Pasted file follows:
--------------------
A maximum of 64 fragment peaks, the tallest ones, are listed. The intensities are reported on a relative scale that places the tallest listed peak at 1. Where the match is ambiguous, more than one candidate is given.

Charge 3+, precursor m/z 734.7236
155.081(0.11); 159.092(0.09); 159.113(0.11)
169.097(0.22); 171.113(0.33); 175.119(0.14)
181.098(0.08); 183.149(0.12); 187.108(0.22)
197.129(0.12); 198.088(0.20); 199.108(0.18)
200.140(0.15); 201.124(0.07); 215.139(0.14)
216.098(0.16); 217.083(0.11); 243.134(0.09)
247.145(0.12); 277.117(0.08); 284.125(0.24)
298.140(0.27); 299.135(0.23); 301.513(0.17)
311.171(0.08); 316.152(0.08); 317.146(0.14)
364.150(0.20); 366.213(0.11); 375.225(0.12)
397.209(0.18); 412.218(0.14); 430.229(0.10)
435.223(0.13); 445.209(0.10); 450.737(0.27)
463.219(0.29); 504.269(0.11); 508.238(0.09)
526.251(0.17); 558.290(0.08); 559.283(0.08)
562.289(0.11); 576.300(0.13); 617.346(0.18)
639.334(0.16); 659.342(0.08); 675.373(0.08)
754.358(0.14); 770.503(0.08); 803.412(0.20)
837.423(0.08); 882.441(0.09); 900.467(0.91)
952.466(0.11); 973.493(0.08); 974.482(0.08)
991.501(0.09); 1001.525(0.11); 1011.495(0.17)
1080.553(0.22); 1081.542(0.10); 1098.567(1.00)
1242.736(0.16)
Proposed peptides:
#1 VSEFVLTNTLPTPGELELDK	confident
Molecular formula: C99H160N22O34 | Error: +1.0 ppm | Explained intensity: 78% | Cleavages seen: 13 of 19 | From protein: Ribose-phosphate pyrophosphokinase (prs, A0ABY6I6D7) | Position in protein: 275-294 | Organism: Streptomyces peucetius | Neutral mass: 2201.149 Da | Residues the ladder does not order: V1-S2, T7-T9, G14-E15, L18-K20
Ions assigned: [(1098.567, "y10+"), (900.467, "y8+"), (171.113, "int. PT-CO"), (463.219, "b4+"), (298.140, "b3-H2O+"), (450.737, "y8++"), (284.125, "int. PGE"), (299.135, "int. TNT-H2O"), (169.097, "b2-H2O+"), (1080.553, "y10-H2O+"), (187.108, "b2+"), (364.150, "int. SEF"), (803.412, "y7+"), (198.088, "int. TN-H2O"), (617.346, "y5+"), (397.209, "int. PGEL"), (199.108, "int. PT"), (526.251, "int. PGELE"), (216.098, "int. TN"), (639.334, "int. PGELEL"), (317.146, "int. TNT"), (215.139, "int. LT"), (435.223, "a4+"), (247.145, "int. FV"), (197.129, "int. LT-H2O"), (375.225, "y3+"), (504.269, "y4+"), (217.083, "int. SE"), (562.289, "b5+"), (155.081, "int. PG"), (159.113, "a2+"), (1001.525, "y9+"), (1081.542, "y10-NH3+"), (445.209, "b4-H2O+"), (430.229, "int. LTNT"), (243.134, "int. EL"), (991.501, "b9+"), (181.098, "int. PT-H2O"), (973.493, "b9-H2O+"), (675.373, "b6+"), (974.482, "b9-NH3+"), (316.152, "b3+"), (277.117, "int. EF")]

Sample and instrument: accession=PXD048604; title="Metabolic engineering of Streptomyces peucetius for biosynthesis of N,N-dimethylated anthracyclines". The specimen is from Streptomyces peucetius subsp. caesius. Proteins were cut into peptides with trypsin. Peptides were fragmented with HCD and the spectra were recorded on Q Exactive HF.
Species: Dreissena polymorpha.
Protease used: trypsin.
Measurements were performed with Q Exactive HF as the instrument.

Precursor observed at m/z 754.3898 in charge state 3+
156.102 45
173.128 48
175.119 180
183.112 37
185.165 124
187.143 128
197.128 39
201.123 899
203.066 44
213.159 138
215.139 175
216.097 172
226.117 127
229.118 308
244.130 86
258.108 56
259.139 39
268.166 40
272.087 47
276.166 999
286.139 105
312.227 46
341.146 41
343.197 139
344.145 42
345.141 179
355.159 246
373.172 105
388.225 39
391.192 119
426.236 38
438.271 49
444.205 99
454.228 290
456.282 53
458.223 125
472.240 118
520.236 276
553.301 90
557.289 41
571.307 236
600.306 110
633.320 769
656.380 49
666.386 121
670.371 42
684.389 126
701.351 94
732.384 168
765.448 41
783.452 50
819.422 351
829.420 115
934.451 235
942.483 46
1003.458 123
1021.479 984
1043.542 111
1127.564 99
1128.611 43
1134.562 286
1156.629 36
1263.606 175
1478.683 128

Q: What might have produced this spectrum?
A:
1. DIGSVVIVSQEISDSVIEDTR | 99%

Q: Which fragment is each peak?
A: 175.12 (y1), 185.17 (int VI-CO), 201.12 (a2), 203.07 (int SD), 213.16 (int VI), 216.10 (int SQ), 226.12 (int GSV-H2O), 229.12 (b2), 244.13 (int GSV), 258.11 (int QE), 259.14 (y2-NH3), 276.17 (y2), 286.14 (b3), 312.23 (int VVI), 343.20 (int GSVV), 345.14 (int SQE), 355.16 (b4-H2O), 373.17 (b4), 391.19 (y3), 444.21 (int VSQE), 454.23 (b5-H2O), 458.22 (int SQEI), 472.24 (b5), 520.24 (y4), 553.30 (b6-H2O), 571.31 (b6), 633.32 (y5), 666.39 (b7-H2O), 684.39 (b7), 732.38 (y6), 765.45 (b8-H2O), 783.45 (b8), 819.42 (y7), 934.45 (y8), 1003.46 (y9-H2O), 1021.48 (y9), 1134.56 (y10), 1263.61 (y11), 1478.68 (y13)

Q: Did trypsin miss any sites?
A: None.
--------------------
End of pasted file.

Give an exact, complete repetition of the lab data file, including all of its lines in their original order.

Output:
A maximum of 64 fragment peaks, the tallest ones, are listed. The intensities are reported on a relative scale that places the tallest listed peak at 1. Where the match is ambiguous, more than one candidate is given.

Charge 3+, precursor m/z 734.7236
155.081(0.11); 159.092(0.09); 159.113(0.11)
169.097(0.22); 171.113(0.33); 175.119(0.14)
181.098(0.08); 183.149(0.12); 187.108(0.22)
197.129(0.12); 198.088(0.20); 199.108(0.18)
200.140(0.15); 201.124(0.07); 215.139(0.14)
216.098(0.16); 217.083(0.11); 243.134(0.09)
247.145(0.12); 277.117(0.08); 284.125(0.24)
298.140(0.27); 299.135(0.23); 301.513(0.17)
311.171(0.08); 316.152(0.08); 317.146(0.14)
364.150(0.20); 366.213(0.11); 375.225(0.12)
397.209(0.18); 412.218(0.14); 430.229(0.10)
435.223(0.13); 445.209(0.10); 450.737(0.27)
463.219(0.29); 504.269(0.11); 508.238(0.09)
526.251(0.17); 558.290(0.08); 559.283(0.08)
562.289(0.11); 576.300(0.13); 617.346(0.18)
639.334(0.16); 659.342(0.08); 675.373(0.08)
754.358(0.14); 770.503(0.08); 803.412(0.20)
837.423(0.08); 882.441(0.09); 900.467(0.91)
952.466(0.11); 973.493(0.08); 974.482(0.08)
991.501(0.09); 1001.525(0.11); 1011.495(0.17)
1080.553(0.22); 1081.542(0.10); 1098.567(1.00)
1242.736(0.16)
Proposed peptides:
#1 VSEFVLTNTLPTPGELELDK	confident
Molecular formula: C99H160N22O34 | Error: +1.0 ppm | Explained intensity: 78% | Cleavages seen: 13 of 19 | From protein: Ribose-phosphate pyrophosphokinase (prs, A0ABY6I6D7) | Position in protein: 275-294 | Organism: Streptomyces peucetius | Neutral mass: 2201.149 Da | Residues the ladder does not order: V1-S2, T7-T9, G14-E15, L18-K20
Ions assigned: [(1098.567, "y10+"), (900.467, "y8+"), (171.113, "int. PT-CO"), (463.219, "b4+"), (298.140, "b3-H2O+"), (450.737, "y8++"), (284.125, "int. PGE"), (299.135, "int. TNT-H2O"), (169.097, "b2-H2O+"), (1080.553, "y10-H2O+"), (187.108, "b2+"), (364.150, "int. SEF"), (803.412, "y7+"), (198.088, "int. TN-H2O"), (617.346, "y5+"), (397.209, "int. PGEL"), (199.108, "int. PT"), (526.251, "int. PGELE"), (216.098, "int. TN"), (639.334, "int. PGELEL"), (317.146, "int. TNT"), (215.139, "int. LT"), (435.223, "a4+"), (247.145, "int. FV"), (197.129, "int. LT-H2O"), (375.225, "y3+"), (504.269, "y4+"), (217.083, "int. SE"), (562.289, "b5+"), (155.081, "int. PG"), (159.113, "a2+"), (1001.525, "y9+"), (1081.542, "y10-NH3+"), (445.209, "b4-H2O+"), (430.229, "int. LTNT"), (243.134, "int. EL"), (991.501, "b9+"), (181.098, "int. PT-H2O"), (973.493, "b9-H2O+"), (675.373, "b6+"), (974.482, "b9-NH3+"), (316.152, "b3+"), (277.117, "int. EF")]

Sample and instrument: accession=PXD048604; title="Metabolic engineering of Streptomyces peucetius for biosynthesis of N,N-dimethylated anthracyclines". The specimen is from Streptomyces peucetius subsp. caesius. Proteins were cut into peptides with trypsin. Peptides were fragmented with HCD and the spectra were recorded on Q Exactive HF.
Species: Dreissena polymorpha.
Protease used: trypsin.
Measurements were performed with Q Exactive HF as the instrument.

Precursor observed at m/z 754.3898 in charge state 3+
156.102 45
173.128 48
175.119 180
183.112 37
185.165 124
187.143 128
197.128 39
201.123 899
203.066 44
213.159 138
215.139 175
216.097 172
226.117 127
229.118 308
244.130 86
258.108 56
259.139 39
268.166 40
272.087 47
276.166 999
286.139 105
312.227 46
341.146 41
343.197 139
344.145 42
345.141 179
355.159 246
373.172 105
388.225 39
391.192 119
426.236 38
438.271 49
444.205 99
454.228 290
456.282 53
458.223 125
472.240 118
520.236 276
553.301 90
557.289 41
571.307 236
600.306 110
633.320 769
656.380 49
666.386 121
670.371 42
684.389 126
701.351 94
732.384 168
765.448 41
783.452 50
819.422 351
829.420 115
934.451 235
942.483 46
1003.458 123
1021.479 984
1043.542 111
1127.564 99
1128.611 43
1134.562 286
1156.629 36
1263.606 175
1478.683 128

Q: What might have produced this spectrum?
A:
1. DIGSVVIVSQEISDSVIEDTR | 99%

Q: Which fragment is each peak?
A: 175.12 (y1), 185.17 (int VI-CO), 201.12 (a2), 203.07 (int SD), 213.16 (int VI), 216.10 (int SQ), 226.12 (int GSV-H2O), 229.12 (b2), 244.13 (int GSV), 258.11 (int QE), 259.14 (y2-NH3), 276.17 (y2), 286.14 (b3), 312.23 (int VVI), 343.20 (int GSVV), 345.14 (int SQE), 355.16 (b4-H2O), 373.17 (b4), 391.19 (y3), 444.21 (int VSQE), 454.23 (b5-H2O), 458.22 (int SQEI), 472.24 (b5), 520.24 (y4), 553.30 (b6-H2O), 571.31 (b6), 633.32 (y5), 666.39 (b7-H2O), 684.39 (b7), 732.38 (y6), 765.45 (b8-H2O), 783.45 (b8), 819.42 (y7), 934.45 (y8), 1003.46 (y9-H2O), 1021.48 (y9), 1134.56 (y10), 1263.61 (y11), 1478.68 (y13)

Q: Did trypsin miss any sites?
A: None.